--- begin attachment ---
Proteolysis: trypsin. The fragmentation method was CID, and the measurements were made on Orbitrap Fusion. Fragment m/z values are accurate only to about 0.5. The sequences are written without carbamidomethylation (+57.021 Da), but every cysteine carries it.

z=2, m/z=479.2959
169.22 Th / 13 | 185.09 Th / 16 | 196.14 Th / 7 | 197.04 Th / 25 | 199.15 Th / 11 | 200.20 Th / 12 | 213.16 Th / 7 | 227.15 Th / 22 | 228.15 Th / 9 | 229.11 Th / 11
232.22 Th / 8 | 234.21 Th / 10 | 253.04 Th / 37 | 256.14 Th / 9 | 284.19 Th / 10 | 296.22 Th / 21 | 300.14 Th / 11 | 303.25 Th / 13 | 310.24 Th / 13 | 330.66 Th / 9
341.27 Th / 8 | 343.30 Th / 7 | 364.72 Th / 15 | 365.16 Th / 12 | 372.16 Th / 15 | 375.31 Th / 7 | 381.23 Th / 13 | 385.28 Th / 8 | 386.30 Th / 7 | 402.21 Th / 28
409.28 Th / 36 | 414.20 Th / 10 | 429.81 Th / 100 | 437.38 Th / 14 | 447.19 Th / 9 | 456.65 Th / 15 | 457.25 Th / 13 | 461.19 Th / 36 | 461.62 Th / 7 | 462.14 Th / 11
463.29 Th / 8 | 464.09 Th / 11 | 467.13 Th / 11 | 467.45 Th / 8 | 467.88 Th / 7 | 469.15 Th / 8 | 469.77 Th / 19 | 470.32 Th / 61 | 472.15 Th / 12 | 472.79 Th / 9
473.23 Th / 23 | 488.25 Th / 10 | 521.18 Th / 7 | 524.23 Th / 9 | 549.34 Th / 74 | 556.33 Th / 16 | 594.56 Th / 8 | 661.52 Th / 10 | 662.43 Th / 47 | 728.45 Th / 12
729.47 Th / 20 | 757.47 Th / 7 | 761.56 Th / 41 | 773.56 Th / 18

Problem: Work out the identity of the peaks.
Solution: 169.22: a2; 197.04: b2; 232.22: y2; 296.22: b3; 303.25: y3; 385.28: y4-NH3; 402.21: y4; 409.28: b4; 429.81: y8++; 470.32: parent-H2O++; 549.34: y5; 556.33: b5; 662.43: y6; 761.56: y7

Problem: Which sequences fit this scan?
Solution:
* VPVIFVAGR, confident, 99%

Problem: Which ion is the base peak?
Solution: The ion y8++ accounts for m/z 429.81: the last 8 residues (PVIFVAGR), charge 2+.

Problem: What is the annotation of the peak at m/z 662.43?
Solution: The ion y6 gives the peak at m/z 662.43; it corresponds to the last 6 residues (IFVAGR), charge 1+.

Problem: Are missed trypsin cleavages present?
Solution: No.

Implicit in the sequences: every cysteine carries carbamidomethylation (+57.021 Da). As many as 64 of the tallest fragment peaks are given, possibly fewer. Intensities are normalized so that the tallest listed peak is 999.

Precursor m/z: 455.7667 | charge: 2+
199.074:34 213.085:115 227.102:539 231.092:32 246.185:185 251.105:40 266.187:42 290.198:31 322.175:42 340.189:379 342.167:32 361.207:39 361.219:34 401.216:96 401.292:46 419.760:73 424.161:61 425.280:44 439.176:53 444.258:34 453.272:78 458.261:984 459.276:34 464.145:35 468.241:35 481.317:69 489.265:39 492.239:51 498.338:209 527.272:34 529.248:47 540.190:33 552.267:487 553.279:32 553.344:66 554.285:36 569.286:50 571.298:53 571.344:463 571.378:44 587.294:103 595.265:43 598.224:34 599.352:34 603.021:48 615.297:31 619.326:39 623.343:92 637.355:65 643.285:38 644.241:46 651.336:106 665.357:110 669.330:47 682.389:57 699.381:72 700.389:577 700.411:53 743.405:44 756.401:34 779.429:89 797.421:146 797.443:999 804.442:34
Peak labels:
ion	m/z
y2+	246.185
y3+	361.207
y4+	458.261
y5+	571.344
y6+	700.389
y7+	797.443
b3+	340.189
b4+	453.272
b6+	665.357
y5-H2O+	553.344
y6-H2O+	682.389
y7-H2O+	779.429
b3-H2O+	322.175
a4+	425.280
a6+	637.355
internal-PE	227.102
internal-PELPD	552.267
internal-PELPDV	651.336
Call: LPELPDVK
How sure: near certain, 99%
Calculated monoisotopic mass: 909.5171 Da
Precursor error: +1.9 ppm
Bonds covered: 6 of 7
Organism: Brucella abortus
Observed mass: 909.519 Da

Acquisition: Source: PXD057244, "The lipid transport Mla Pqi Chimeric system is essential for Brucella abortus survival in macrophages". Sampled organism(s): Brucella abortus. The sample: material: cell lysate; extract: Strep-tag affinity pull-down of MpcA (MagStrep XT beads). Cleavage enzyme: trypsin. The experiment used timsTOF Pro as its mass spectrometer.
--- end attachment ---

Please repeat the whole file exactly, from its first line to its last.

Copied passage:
Proteolysis: trypsin. The fragmentation method was CID, and the measurements were made on Orbitrap Fusion. Fragment m/z values are accurate only to about 0.5. The sequences are written without carbamidomethylation (+57.021 Da), but every cysteine carries it.

z=2, m/z=479.2959
169.22 Th / 13 | 185.09 Th / 16 | 196.14 Th / 7 | 197.04 Th / 25 | 199.15 Th / 11 | 200.20 Th / 12 | 213.16 Th / 7 | 227.15 Th / 22 | 228.15 Th / 9 | 229.11 Th / 11
232.22 Th / 8 | 234.21 Th / 10 | 253.04 Th / 37 | 256.14 Th / 9 | 284.19 Th / 10 | 296.22 Th / 21 | 300.14 Th / 11 | 303.25 Th / 13 | 310.24 Th / 13 | 330.66 Th / 9
341.27 Th / 8 | 343.30 Th / 7 | 364.72 Th / 15 | 365.16 Th / 12 | 372.16 Th / 15 | 375.31 Th / 7 | 381.23 Th / 13 | 385.28 Th / 8 | 386.30 Th / 7 | 402.21 Th / 28
409.28 Th / 36 | 414.20 Th / 10 | 429.81 Th / 100 | 437.38 Th / 14 | 447.19 Th / 9 | 456.65 Th / 15 | 457.25 Th / 13 | 461.19 Th / 36 | 461.62 Th / 7 | 462.14 Th / 11
463.29 Th / 8 | 464.09 Th / 11 | 467.13 Th / 11 | 467.45 Th / 8 | 467.88 Th / 7 | 469.15 Th / 8 | 469.77 Th / 19 | 470.32 Th / 61 | 472.15 Th / 12 | 472.79 Th / 9
473.23 Th / 23 | 488.25 Th / 10 | 521.18 Th / 7 | 524.23 Th / 9 | 549.34 Th / 74 | 556.33 Th / 16 | 594.56 Th / 8 | 661.52 Th / 10 | 662.43 Th / 47 | 728.45 Th / 12
729.47 Th / 20 | 757.47 Th / 7 | 761.56 Th / 41 | 773.56 Th / 18

Problem: Work out the identity of the peaks.
Solution: 169.22: a2; 197.04: b2; 232.22: y2; 296.22: b3; 303.25: y3; 385.28: y4-NH3; 402.21: y4; 409.28: b4; 429.81: y8++; 470.32: parent-H2O++; 549.34: y5; 556.33: b5; 662.43: y6; 761.56: y7

Problem: Which sequences fit this scan?
Solution:
* VPVIFVAGR, confident, 99%

Problem: Which ion is the base peak?
Solution: The ion y8++ accounts for m/z 429.81: the last 8 residues (PVIFVAGR), charge 2+.

Problem: What is the annotation of the peak at m/z 662.43?
Solution: The ion y6 gives the peak at m/z 662.43; it corresponds to the last 6 residues (IFVAGR), charge 1+.

Problem: Are missed trypsin cleavages present?
Solution: No.

Implicit in the sequences: every cysteine carries carbamidomethylation (+57.021 Da). As many as 64 of the tallest fragment peaks are given, possibly fewer. Intensities are normalized so that the tallest listed peak is 999.

Precursor m/z: 455.7667 | charge: 2+
199.074:34 213.085:115 227.102:539 231.092:32 246.185:185 251.105:40 266.187:42 290.198:31 322.175:42 340.189:379 342.167:32 361.207:39 361.219:34 401.216:96 401.292:46 419.760:73 424.161:61 425.280:44 439.176:53 444.258:34 453.272:78 458.261:984 459.276:34 464.145:35 468.241:35 481.317:69 489.265:39 492.239:51 498.338:209 527.272:34 529.248:47 540.190:33 552.267:487 553.279:32 553.344:66 554.285:36 569.286:50 571.298:53 571.344:463 571.378:44 587.294:103 595.265:43 598.224:34 599.352:34 603.021:48 615.297:31 619.326:39 623.343:92 637.355:65 643.285:38 644.241:46 651.336:106 665.357:110 669.330:47 682.389:57 699.381:72 700.389:577 700.411:53 743.405:44 756.401:34 779.429:89 797.421:146 797.443:999 804.442:34
Peak labels:
ion	m/z
y2+	246.185
y3+	361.207
y4+	458.261
y5+	571.344
y6+	700.389
y7+	797.443
b3+	340.189
b4+	453.272
b6+	665.357
y5-H2O+	553.344
y6-H2O+	682.389
y7-H2O+	779.429
b3-H2O+	322.175
a4+	425.280
a6+	637.355
internal-PE	227.102
internal-PELPD	552.267
internal-PELPDV	651.336
Call: LPELPDVK
How sure: near certain, 99%
Calculated monoisotopic mass: 909.5171 Da
Precursor error: +1.9 ppm
Bonds covered: 6 of 7
Organism: Brucella abortus
Observed mass: 909.519 Da

Acquisition: Source: PXD057244, "The lipid transport Mla Pqi Chimeric system is essential for Brucella abortus survival in macrophages". Sampled organism(s): Brucella abortus. The sample: material: cell lysate; extract: Strep-tag affinity pull-down of MpcA (MagStrep XT beads). Cleavage enzyme: trypsin. The experiment used timsTOF Pro as its mass spectrometer.